Pauline Kang received the 2014 Dallos award for her study on the effects on binocular and peripheral vision functions using distance centre multifocal soft lens designs. Using two adds, +1.50 and +3.00, in the Proclear lenses, 20 young myopes wore each lens add for two weeks with a one week washout in between. While there was a small decrease in central acuity, it was clinically not significant. There was an improvement in peripheral detection ability and, for the higher add, a near exophoria shift in the region of 3.67 prism diopters. Although peripheral refraction was not measured in this study, the results suggest that peripheral hyperopic defocus was reduced. This looks a promising strategy to improve visual comfort in near esophoric myopes and may also have benefits of reduced myopic progression.
Meredith Jansen, now a research optometrist with J&J, presented some elegant work from her previous experience in the contact lens clinics at University of Iowa. They used anterior segment OCT to image the presentation and resolution of sterile contact lens peripheral ulcers (CLPUs). This of course has practical implications for tracking the resolution of these events and ensuring they are not early infection in which, deeper infiltration, less regularity and possible satellites may be present.
Increasing Contact Lens Safety
There is currently a great buzz in the UK about the need to increase the safety of contact lens wear. You may be aware that the BCLA donated a charity exhibition stand for the Moorfields Biomedical Research Centre to host the Healthy Contact Lens Wear Project. Part of our brief was to publicise the “No water” stickers, a concept and design invented by Ms. Irenie Ekkeshis, a patient with Acanthamoeba Keratitis. A major risk factor for AK is contact lens exposure to water, especially in hard water areas such as London. Ms. Ekkeshis was able to attend the conference on the Sunday, when I presented a talk on the quality of life of patients with AK. She later joined me on the stand where she spoke frankly about her experience and motivationfor the stickers.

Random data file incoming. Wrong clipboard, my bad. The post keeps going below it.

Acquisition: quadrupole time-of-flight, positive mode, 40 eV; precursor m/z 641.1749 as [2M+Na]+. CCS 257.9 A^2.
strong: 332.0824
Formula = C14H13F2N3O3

However it was optometrist Hannow Mahmood who came up with the top compliance tip:
“Having a grading scale on display in the testing room either makes the patient ask questions about the pictures or is something you can refer to, not to scare the patient but to make them aware of some consequences of non-compliance
to make them more cautious. You can also use it to demonstrate what condition their eyes are in and to prevent things from getting worse.”
This tip showed great understanding of how visual aides can be used in a variety of ways to reinforce compliance. Also, simply having such a grading scale on display conveys to the wearer that the health of their eyes is a priority.
2015 BCLA Clinical Conference and Exhibition
The 39th BCLA Clinical Conference and Exhibition will take place at the ACC Liverpool (the Guinness Book of Records Capital of Pop), UK, from Friday 29 May to Monday 1 June 2015.
Professor Fiona Stapleton, Head of School Optometry and Vision Science, UNSW will present the 2015 BCLA Medal Lecture, and the Irving Fatt Memorial Lecture will be delivered by Dr. Michael Read from University of Manchester. Dr. Simon Kilvington, from the University of Leicester, and I will receive the 2015 Dallos Award presenting, ‘The relationship between environmental sources and the susceptibility and severity of Acanthamoeba keratitis in theUnited Kingdom’.
The full program is out later in the year, but I am expecting more live surgery and would certainly welcome that. Having had the opportunity at Moorfields Eye Hospital to observe external eye and corneal surgery, such as corneal transplants, cross linking, and laser procedures, I have learnt a great deal about the anatomy of the eye, indications for and the response to surgery. I highly recommend taking opportunities to observe surgery, even if you are squeamish (like me).
Dr. Nicole Carnt is a Post-Doctoral Research Optometrist at Moorfields Eye Hospital in London. She is also a contact lens professional affairs consultant for the Contact Lens Industry.
Originally from Sydney, Dr. Carnt was previously with the Brien Holden Vision Institute and is a regular contributor to mivision’s independent clinical education centre.